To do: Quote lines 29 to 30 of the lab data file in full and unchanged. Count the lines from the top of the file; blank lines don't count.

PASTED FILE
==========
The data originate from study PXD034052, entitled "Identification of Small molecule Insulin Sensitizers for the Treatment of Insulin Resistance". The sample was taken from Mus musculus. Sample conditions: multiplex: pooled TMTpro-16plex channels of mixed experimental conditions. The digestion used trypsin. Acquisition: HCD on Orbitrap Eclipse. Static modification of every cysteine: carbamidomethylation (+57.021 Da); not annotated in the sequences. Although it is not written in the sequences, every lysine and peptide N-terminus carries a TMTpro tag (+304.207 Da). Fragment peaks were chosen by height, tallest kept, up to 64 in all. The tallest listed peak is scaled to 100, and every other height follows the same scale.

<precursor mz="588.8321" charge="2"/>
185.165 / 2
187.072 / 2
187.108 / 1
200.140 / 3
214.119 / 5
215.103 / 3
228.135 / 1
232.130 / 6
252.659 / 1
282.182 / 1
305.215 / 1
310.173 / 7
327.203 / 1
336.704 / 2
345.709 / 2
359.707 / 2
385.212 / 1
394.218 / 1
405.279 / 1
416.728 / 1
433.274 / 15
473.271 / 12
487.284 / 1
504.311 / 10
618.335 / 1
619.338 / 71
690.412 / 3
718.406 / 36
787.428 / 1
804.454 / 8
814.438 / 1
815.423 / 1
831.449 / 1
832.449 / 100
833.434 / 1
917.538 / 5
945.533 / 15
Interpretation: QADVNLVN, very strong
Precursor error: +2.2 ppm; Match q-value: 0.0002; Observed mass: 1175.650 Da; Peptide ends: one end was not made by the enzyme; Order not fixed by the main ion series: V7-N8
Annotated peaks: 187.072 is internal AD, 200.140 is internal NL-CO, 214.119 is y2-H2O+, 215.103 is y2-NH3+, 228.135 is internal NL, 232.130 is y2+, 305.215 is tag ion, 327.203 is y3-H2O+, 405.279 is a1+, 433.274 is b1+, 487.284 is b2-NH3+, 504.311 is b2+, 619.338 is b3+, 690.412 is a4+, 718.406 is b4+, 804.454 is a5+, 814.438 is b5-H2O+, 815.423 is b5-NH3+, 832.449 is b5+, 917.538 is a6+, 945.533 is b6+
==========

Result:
690.412 / 3
718.406 / 36